The extent of social media coverage in this pro-democracy revolution is extra-ordinary and unprecedented. History is being made before our eyes, and our own tweets contribute some modest way towards it. . Normally, peaceful protests outside a war zone, and from countries beyond the war’s borders will amount to petitioning, rallies, marches on embassies, letters to MP’s and attempting to get word out through a largely indifferent media. Here, the online community is having a direct say and impact on events – so much so that some pro-Iranian government officials blame Twitter for stirring up the conflict. Twitter, and to a lesser extent, other social network groups, allows Twitterers to communicate directly with the people at the heart of the conflict. Many are watching and offering support to the frightened but determined front line protesters. Others are directly tweeting the government and army and its supporters, calling on them to stop the slaughter. Imagine what that must be like by thinking what you might have said had it been possible to tweet allied army or Resistance relatives fighting in Normandy in 1944, or being able to directly communicate your feelings to the SS, Gestapo, or right to Hitler. That is in effect the kind of power twitterers have with this crisis – It’s a far cry from being in danger of being shot or subjected to chemical attack as happens to be the case every minute in the front line, but twittering has power and it is making a difference mostly in favour of humanitarianism and peace.
Direct statements from people under fire as the protesters came under attack bring the situation home with powerful immediacy. Claims that helicopters were spraying corrosive acid chemicals on protesters causing skin to blister are frequent. This is on top of the use of water cannons, riot batons and increasing use of live round bullets. Tanks have also been reported as appearing on the streets.
Twitterers from outside of Tehran have struggled to maintain contact with family and friend caught up in the conflict. There are many heart wrenching requests for information on people who have lost touch in the chaos.
Some tweets have offered potentially life saving advice, such as information on how to treat tear gas inflammation and chemical burns, i.e., using vinegar rather than water. One chilling piece of advice is for the injured to be taken to the embassies and not to hospitals, as the army are attacking patients showing symptoms acquired by being in the protests. Twitterers are pressuring the embassies to keep their gates open for refugees, and calling for blood supplies and doctors to head for the embassies too. Austrian and Italian embassies are proving very supportive to the injured.
Scarily, the army has picked up on the trend and they are positioning troops between protesters and the embassies, in effect, putting the wounded at greater risk of dying from injuries that could be healed in most circumstances. This is paramount to attempted genocide.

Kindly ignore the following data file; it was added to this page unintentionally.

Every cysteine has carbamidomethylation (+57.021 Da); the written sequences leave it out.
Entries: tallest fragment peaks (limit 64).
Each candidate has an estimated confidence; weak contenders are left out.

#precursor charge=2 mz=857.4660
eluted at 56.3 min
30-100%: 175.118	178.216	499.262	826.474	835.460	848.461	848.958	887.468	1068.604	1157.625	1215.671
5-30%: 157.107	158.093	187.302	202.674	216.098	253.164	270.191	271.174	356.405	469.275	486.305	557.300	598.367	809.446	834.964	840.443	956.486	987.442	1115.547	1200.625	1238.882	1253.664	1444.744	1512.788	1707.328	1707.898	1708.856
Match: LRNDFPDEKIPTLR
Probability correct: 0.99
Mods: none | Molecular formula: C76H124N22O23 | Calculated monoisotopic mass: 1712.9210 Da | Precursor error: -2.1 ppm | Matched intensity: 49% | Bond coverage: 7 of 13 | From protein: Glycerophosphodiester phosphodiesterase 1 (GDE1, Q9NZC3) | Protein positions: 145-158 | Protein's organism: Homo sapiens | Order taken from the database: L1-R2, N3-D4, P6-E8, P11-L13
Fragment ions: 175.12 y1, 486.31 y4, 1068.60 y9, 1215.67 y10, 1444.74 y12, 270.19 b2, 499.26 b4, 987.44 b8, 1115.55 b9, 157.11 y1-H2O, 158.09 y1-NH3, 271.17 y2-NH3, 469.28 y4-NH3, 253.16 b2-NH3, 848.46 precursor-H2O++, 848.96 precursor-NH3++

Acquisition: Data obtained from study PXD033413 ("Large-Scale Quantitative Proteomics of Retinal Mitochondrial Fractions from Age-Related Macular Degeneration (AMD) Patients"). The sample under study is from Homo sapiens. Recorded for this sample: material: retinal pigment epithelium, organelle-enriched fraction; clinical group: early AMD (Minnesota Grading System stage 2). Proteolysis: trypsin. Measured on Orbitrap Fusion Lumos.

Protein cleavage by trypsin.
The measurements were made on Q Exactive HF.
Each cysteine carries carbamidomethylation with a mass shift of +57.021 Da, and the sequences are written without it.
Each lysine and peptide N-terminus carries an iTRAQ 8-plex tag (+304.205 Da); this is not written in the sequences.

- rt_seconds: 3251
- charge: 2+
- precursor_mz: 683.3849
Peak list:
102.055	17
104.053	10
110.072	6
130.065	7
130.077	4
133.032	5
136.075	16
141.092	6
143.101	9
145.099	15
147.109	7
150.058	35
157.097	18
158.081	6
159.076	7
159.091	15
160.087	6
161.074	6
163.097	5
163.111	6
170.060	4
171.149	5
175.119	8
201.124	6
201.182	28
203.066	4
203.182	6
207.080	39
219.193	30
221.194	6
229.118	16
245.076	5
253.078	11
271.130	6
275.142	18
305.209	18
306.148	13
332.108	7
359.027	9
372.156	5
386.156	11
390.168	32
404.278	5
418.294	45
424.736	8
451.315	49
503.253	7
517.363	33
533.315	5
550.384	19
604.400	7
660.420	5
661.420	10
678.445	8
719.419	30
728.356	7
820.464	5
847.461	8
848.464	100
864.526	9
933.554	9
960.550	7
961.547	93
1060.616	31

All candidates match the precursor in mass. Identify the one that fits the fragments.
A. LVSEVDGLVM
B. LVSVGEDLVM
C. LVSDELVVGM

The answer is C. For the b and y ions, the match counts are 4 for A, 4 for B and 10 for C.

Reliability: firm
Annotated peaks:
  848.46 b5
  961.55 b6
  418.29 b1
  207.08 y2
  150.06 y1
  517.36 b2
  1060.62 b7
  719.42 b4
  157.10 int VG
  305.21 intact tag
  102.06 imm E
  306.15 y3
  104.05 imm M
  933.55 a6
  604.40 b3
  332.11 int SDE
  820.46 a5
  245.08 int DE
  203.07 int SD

Many Iranian protesters are stating a willingness to embrace martyrdom, though it is hoped that injuries and fatalities will remain low in numbers.
Youtube and other video broadcasting media systems online have been used to show videos of some of the terrifying events in the front lines, including the awful gun-shot death of a young woman called Neda while her grieving family and friends watch helplessly. http://tinyurl.com/m5bmwu
Here is a comment by a doctor who tried in vain to help her.
At 19:05 June 20th
Place: Karekar Ave., at the corner crossing Khosravi St. and Salehi st. A young woman who was standing aside with her father watching the protests was shot by a basij member hiding on the rooftop of a civilian house. He had clear shot at the girl and could not miss her. However, he aimed straight her heart. I am a doctor, so I rushed to try to save her. But the impact of the gunshot was so fierce that the bullet had blasted inside the victim's chest, and she died in less than 2 minutes. The protests were going on about 1 kilometres away in the main street and some of the protesting crowd were running from tear gas used among them, towards Salehi St. My friend who was standing beside me shoots the film.
Some twitterers are taking unusual steps to show solidarity with the Iranian democracy supporters by having their profile pictures shaded in Green and / or having their computer time settings reset to Iranian time. I haven’t done that as I have too much online activity not relating to this crisis, but I do feel committed to supporting the call for peaceful protests in favour of some form of democracy.
Some hackers from the West have used Denial Of Service Attacks to interfere with Iranian government web and phone Internet access, but they may also be interfering with the pro-democracy web users unaffected by widespread government censorship of the Internet too.
Another problem is that the flood of messages of international support have made it harder to pinpoint messages coming out from the front lines, and some spammers have noticed the popularity of the Tehran and Iranelection threads on Twitter enough to start posting messages with Tehran – Buy Our I Phones Model xxx (followed by an appropriate sales website address) With this type of insidious junk getting into the mix. The battle-lines become very difficult to read.
I see my limited stance as entirely humanitarian. My Twitter posts have been retweets of interesting and moving messages from the front lines, and messages of support for the pro-democracy side. I have also sent direct messages expressing my anger to the supporters of the government regime.
SOME OF MY TWEETS ON THE CRISIS
10 Youtubes charting the #iranelection protests and counter-protests http://bit.ly/2jVzr (NB - this includes the Neda video linked above)
@AmnestyOnline iranelection protesters could use passive resistance & the World must press for peaceful resolutions rather than revolution
Make your feelings about attacks on innocent Iranian civilians known directly to the Iranian government here @iransource45 #iramelection
@iransource45 You’re outnumbered by love. By firing on your own Iranian people you lose – you cannot win this. Go – just go.
TWEETS I’VE READ ON THE CRISIS
EllyGoodman: '140 characters is a novel when you're being shot at' #iranelection
ArmandoValle: Change your twitter location to Tehran, Iran, GMT +330 temporarily all! It makes it difficult for the regime there to block bloggers
oli2be: Al-Arabia reporting that Iranian clerics looking to replace Khamenei http://www.alarabiya.net/articles/2009/06/21/76567.html #iranelection
THE ELECTION COVERAGE ON WIKIPEDIA http://en.wikipedia.org/wiki/Iranian_presidential_election,_2009
ADVICE TO PROTESTERS improving your effectiveness and survival chances.
© Copyright. Arthur Chappell
LINK TO THIS PAGE http://arthurchappell.me.uk/iran.election.bloodshed.2009.htm